On an afternoon in early spring, Harold Koda, the curator in charge of the Costume Institute at the Metropolitan Museum of Art, left his office and went home.
It’s a New Yorker’s dream to be able to walk to work, and the pre-war Park Avenue apartment that Harold Koda shares with his longtime partner, lawyer Alan Kornberg, is just three blocks from the Metropolitan Museumon Fifth Avenue.
A few weeks ago, with everything and everyone at the Met on the brink of Charles James Fever—“Charles James: Beyond Fashion” is the Costume Institute’s big spring exhibition—Koda invited me here to talk about the James show.
I’d been to the apartment before and now, as then, found quietude and beauty. Colors are thoughtful and rich. The furniture is important but not stiflingly so. There is proportion and permeability, nothing claustrophobic, a cadence as you go from room to room. There’s nothing in the cognoscenti-approved interior design lexicon to categorize its look. Chino-Neo Classical-Exoticism?
“Here you can find no patterned wallpapers, nor is a single opened fan on display, but the japonisme is present all the same,” says Eric Boman, a close friend of Koda’s. “There’s a spirit of Buddhist serenity that must be cleansing after a day in the cavernous people-filled halls of the Met.”
As you might expect in a home shared by a master curator and a legal mind, nothing is superfluous, from the Frette linens in the bedroom to the 19th-century tole chandelier in the dining room with all its gilding gone.
“I love the whole idea of a mix, and wabi-sabi,” Koda says as we settle in the library. “The beauty of transient things.”
Kornberg and Koda asked decorator Richard Lee to help them design the apartment as well as their country home in Dutchess County. (They recently acquired a third house on the waterfront in Maine.) “It’s absolute hubris to think that because I can do one thing”—like be a museum curator—“I’ll be good at another,” says Koda. “My problem is that I like too much. Richard helps me edit.”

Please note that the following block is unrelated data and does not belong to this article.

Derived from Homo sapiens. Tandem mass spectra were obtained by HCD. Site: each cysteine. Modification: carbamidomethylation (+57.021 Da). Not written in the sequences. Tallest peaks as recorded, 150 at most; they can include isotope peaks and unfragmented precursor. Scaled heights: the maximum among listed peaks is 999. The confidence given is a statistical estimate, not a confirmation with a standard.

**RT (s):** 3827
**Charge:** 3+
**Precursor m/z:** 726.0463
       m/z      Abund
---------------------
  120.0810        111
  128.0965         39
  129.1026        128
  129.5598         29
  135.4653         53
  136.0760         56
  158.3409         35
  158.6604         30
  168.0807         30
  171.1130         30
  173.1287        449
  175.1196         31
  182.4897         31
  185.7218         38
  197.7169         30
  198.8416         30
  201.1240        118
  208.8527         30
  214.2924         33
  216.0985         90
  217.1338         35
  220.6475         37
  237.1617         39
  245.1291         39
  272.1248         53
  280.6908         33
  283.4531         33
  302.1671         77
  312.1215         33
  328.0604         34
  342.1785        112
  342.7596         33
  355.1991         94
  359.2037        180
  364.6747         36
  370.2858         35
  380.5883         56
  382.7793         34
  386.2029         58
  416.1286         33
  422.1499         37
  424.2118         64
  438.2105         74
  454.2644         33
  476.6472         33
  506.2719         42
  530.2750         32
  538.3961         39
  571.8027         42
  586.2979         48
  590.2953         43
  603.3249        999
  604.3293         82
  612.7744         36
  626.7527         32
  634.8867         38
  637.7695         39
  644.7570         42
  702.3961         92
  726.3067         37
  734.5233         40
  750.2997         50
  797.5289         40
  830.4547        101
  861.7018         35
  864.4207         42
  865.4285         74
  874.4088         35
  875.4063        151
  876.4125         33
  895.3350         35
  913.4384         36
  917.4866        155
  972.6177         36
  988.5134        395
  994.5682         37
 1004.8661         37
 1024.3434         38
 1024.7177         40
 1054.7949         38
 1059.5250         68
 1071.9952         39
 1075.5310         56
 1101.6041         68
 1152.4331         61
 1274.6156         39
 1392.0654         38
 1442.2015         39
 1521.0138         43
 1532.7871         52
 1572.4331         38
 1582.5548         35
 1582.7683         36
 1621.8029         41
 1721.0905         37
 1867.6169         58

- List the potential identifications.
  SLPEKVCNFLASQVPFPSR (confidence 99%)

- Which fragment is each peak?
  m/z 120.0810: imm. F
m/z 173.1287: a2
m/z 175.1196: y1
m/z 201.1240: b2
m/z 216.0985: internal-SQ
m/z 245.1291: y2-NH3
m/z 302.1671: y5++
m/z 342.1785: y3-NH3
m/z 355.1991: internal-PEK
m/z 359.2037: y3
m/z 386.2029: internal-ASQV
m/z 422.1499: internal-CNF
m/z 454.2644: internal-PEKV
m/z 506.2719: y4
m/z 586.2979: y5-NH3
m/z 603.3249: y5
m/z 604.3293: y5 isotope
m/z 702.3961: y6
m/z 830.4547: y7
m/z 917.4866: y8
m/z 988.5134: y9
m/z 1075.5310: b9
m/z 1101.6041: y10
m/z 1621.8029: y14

Missing from the time I last visited is a startling pair of life-size nudes by the photographer Gary Schneider, which had hung extremely front and center in the foyer.
Koda laughs when asked where the portraits are hiding. “You mean as one friend called them ‘the sentinels at the gates of hell?’ People would come to the apartment and tell us how serene it is here so much so that it really started to bug us. So we put our Gary Schneider nudes there to get a reaction.” They got a lot of reactions. “We moved the portraits when just too many people had a hard time with them.”
The conversation turns from nudity to clothing, specifically the James exhibition that runs from May 8 to August 10 at the Met. James is celebrated for his “sculptural, scientific, and mathematical approach to designing,” and more than 100 pieces are included in the exhibition, Koda says. The mother lode comes from the collection at the Brooklyn Museum that was transferred to the Costume Institute in 2009. James, who died in 1978, had always encouraged his clients, women such as Austine Hearst and Dominique de Menil, to donate the clothing he made for them to the museum in Brooklyn.
James was “wildly idiosyncratic and emotionally fraught,” Koda says, a genius whose “architectural understanding of the human figure and clothing, his study of anatomy and his obsession about the quality of his work, and the luxury of his materials, transcended fashion.”